Earlier this week, Riyadh's General Court announced it will no longer ban women who do not wear face veils from entering court houses, Arab News reported.
The decision comes a year after Saudi judicial authorities passed a regulation stating the women who do not wear the garment would not be allowed in courtrooms.
In her statement on the matter, Shoura member Dr. Eqbal Darandari told Arab News that while the latest decision would make women feel more at ease in courthouses, they are still expected to adhere to strict dress codes.
“Any applicant frequenting a government department is expected to uphold and adhere by its dress code. Courts of law, specifically, are governed by religious sanctions, which calls for women to dress accordingly in modest attire," she said.
“That, however, does not mean that we restrict all women under a specific Islamic sect," she added, explaining that several Islamic sects have differing opinions on what a full hijab means.
While some believe the face veil is an essential part of it, others strongly disagree.
A new victory for Saudi women
The latest decision comes just over a week after the case of a young Saudi lawyer, who was kicked out of a courthouse in Riyadh for not wearing a face veil, went viral on social media.
The woman's story was featured on an episode of MBC's show Ma'ali Al Mowaten.
During the episode, Abdul Rahman Al Lahem, a lawyer who hired the young Saudi woman as an intern at his firm, shared details of the shocking case.
He explained that when a judge spotted the woman finishing up paper work in an office room, he immediately called on security to throw her out of the building.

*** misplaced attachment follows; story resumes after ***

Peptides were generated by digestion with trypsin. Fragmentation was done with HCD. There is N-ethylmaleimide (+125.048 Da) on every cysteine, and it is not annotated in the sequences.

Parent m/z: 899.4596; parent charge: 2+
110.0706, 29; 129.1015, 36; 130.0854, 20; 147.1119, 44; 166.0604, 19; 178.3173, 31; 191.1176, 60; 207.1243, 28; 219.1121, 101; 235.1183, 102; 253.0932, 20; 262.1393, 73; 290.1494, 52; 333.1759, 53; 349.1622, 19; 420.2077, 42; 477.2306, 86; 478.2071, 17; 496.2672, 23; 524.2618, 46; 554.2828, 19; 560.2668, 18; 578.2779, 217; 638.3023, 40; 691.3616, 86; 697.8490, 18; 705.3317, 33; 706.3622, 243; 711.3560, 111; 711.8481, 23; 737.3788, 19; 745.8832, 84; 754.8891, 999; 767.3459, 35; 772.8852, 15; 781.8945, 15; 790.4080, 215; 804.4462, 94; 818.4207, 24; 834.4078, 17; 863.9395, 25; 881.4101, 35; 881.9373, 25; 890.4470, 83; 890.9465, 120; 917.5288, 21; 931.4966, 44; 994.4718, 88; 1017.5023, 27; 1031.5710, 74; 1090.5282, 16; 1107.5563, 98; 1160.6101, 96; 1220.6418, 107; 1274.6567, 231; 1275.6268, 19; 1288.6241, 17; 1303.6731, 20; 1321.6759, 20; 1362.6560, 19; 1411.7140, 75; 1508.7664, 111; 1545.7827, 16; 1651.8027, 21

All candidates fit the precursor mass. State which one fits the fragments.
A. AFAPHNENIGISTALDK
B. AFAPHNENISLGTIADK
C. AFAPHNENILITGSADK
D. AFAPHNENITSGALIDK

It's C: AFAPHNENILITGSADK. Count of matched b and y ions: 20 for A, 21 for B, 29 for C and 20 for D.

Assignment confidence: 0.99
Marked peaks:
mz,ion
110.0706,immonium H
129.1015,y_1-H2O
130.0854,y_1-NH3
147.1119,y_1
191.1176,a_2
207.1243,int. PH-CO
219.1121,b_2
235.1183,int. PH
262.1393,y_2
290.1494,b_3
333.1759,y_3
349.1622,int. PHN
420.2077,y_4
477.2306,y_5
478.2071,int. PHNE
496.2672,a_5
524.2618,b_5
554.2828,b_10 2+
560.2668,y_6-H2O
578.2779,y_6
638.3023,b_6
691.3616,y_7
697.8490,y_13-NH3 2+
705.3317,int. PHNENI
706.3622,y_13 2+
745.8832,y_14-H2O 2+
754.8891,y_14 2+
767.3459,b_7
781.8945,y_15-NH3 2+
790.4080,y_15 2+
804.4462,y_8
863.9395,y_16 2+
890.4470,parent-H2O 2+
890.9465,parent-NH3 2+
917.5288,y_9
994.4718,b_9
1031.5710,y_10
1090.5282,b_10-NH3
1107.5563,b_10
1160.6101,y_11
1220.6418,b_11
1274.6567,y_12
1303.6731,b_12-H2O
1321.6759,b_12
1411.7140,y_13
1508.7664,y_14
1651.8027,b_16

At the time the episode was aired, Sheikh Abdul Rahman Al Qassem, assistant deputy minister of Saudi Arabia's authority for Judicial Affairs, said authorities would thoroughly investigate the matter.
The face veil is not mandatory in Islam
It's not obligatory for Muslim women to wear the face veil, and the garment is not part of the dress code enforced on women in Saudi Arabia, which includes the head covering and abaya (floor length garment).
There have always been differing opinions among Muslim scholars when it comes to face covering in general. While most believe it is not obligatory, some think it is.
Speaking to ABC News Australia, Dr. Raihan Ismail, a lecturer in Middle East Politics and Islamic Studies at the Australian National University, clarified a few points about the controversial face veil.
"The Koran does not explicitly say you have to cover yourself in this manner," she explained.
"Some scholars argue that it is a religious obligation, particularly the more conservative factions within the Muslim world. There are many variations and interpretations," she added.
When asked why women would choose to wear any kind of veil, including the niqab (full body covering with a slit for the eyes) or the burqa (full body covering with mesh over the eyes,) Dr. Ismail said:
"Some women wear it because they strongly believe it is their religious obligation."
She also conceded that others "may be pressured into covering themselves".